Tim McGraw Mourns Death of ‘American Hero’ and Baseball Legend Hank Aaron

by Suzanne Halliburton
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Count Tim McGraw as a big fan of Hank Aaron, baseball’s beloved homerun king who died Friday.

In an Instagram post, McGraw noted that his father, a pro baseball player, gave up four career homeruns to Hank Aaron.

McGraw wrote: “We lost a great American Hero. Hank Aaron broke records and he broke barriers. He played the game with such a wonderful style and grace.  And what a hitter, still holding records to this day!  

“My dad, Tug McGraw, gave up 4 career home runs to Hammerin’ Hank! When asked how he would pitch him if the bases were loaded, Tugger said “I’d pitch just as I would to any other hitter, but I wouldn’t be damned fool enough to let go of the ball.”  God speed Hank.”

McGraw’s father, Tug McGraw, played his career in the National League, starring for both the New York Mets and Philadelphia Phillies. So Tug McGraw had plenty of opportunities to face Hank Aaron and the Atlanta Braves.

While Tug McGraw helped Aaron to four of his 755 career homers, he also had terrific games against him, too. Tug McGraw was primarily known as a relief pitcher. But he threw one career shutout. And it was against the Braves. He faced Hank Aaron four times. With two on base in the first inning, Aaron grounded into an easy 6-4-3 double play. Later in the game, Aaron singled off of McGraw. But in two more appearances, McGraw enticed Aaron into a line out at third and a pop up to second.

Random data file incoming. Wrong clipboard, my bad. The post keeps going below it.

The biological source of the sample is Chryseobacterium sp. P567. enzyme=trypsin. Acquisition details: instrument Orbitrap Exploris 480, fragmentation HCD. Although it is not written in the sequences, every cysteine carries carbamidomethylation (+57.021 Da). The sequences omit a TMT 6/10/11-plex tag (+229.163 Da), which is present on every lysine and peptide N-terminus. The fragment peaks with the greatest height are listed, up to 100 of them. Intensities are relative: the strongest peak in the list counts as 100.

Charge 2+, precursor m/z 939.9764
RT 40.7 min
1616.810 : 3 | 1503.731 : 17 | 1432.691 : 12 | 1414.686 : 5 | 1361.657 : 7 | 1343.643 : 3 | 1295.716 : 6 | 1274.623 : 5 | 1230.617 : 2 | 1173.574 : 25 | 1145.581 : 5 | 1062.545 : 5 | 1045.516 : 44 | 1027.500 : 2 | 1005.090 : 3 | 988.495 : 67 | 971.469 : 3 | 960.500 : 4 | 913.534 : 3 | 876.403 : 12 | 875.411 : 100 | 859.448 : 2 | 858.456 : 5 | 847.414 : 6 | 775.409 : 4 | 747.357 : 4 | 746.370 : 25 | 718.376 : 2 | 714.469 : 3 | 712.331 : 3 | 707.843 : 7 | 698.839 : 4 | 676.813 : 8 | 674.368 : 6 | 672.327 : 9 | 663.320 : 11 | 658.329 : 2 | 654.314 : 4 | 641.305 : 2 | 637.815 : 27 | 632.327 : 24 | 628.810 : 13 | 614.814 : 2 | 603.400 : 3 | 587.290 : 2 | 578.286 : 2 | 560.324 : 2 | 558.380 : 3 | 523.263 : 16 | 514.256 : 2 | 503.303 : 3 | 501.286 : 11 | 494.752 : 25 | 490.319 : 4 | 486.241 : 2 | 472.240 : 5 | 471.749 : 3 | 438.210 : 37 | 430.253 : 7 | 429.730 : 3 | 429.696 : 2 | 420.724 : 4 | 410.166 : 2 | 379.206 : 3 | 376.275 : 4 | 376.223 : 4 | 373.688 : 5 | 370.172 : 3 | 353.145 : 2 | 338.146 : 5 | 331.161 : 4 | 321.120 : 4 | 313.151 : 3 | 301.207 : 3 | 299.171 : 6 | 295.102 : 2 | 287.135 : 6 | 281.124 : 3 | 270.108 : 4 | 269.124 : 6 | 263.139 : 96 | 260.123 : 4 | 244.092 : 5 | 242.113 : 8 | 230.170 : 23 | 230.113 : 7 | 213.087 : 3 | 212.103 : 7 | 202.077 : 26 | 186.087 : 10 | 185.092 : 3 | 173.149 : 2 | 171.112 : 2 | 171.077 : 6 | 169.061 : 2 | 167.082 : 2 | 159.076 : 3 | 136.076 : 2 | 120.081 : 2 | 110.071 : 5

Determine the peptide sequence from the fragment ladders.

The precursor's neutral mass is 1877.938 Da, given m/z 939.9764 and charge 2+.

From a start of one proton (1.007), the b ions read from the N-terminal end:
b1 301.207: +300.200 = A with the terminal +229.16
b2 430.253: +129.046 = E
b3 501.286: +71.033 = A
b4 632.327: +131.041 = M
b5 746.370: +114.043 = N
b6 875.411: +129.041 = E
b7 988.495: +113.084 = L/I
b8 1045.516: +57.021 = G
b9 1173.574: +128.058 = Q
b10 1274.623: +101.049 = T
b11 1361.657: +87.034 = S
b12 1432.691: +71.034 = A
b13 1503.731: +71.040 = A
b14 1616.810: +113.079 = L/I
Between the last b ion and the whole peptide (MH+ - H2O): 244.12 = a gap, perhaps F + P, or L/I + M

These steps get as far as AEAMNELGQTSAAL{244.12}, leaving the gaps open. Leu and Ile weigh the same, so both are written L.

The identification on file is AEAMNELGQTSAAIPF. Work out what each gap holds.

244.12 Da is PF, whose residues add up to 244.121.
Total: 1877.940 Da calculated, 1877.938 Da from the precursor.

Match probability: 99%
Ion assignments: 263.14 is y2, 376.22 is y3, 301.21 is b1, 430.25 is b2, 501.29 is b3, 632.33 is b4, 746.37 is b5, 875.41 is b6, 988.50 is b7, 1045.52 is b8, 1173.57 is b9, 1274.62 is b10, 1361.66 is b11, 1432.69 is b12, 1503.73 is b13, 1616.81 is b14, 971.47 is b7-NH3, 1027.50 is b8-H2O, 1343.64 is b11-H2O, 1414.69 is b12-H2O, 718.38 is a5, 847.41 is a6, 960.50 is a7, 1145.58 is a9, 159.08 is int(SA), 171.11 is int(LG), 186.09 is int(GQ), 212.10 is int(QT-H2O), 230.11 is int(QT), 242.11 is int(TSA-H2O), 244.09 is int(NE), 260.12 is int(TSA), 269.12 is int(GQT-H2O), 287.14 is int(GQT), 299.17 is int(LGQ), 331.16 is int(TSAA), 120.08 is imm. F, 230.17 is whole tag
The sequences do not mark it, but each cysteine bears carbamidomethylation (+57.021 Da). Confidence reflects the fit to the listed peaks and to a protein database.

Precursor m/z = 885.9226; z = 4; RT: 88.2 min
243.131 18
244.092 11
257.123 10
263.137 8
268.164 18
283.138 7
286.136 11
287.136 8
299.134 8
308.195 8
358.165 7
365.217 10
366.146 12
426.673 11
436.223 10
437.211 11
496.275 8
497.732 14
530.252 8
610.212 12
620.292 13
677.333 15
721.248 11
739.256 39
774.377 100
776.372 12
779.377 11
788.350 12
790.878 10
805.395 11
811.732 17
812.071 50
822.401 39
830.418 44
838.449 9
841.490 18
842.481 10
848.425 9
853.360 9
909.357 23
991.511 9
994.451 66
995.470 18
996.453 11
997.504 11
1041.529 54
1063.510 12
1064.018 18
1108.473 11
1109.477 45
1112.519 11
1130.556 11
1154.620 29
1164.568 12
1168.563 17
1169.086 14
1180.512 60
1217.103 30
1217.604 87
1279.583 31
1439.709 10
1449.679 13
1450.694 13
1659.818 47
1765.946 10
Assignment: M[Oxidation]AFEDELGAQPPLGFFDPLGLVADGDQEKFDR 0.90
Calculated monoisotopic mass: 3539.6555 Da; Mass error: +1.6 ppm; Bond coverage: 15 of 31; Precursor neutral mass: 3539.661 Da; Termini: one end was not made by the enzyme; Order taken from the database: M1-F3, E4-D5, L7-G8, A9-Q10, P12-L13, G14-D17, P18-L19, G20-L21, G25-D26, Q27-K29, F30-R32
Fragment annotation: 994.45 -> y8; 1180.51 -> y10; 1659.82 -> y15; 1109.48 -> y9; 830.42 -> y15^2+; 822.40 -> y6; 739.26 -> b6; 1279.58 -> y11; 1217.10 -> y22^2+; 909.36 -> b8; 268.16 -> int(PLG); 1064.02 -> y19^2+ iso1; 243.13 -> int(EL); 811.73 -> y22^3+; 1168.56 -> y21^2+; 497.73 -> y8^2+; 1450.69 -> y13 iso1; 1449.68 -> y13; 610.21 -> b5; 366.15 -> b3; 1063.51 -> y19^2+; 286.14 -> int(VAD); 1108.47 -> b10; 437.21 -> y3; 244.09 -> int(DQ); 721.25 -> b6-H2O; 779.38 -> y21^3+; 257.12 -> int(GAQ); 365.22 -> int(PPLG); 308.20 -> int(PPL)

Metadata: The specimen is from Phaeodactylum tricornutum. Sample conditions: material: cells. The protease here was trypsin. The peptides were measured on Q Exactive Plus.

Tim McGraw didn’t know Tug McGraw was his dad until he was 11 years old. Tug McGraw and his mother had a brief fling when Tug McGraw played minor league baseball in Florida. Father and son first met in Houston.

The two didn’t have a relationship until Tim McGraw was in high school. So there wasn’t much of a chance for Tim McGraw to watch his father pitch in person and cheer on players like Hank Aaron.

But Tim McGraw still knows the game of baseball. He played it since he was a kid. And he attended Northeast Louisiana University on a baseball scholarship.

Tim McGraw wasn’t the only country star to mourn Hank Aaron. Trisha Yearwood is a life-long Atlanta Braves fan. She recalled how much she loved watching Aaron play.

“Our dad, Jack never missed watching an @braves game. We were raised on baseball. I was 9 years old when Hammerin’ Hank hit 715 in Atlanta, surpassing Babe Ruth’s home-run record. And I remember cheering loudly with my family, watching that historical moment on tv (thank you Ted Turner and TBS!).”

Yearwood said she met Hank Aaron at a World Series game when she sang the national anthem. Yearwood said: ” I became that 9 year old kid again, and Mr. Aaron couldn’t have been more gracious.”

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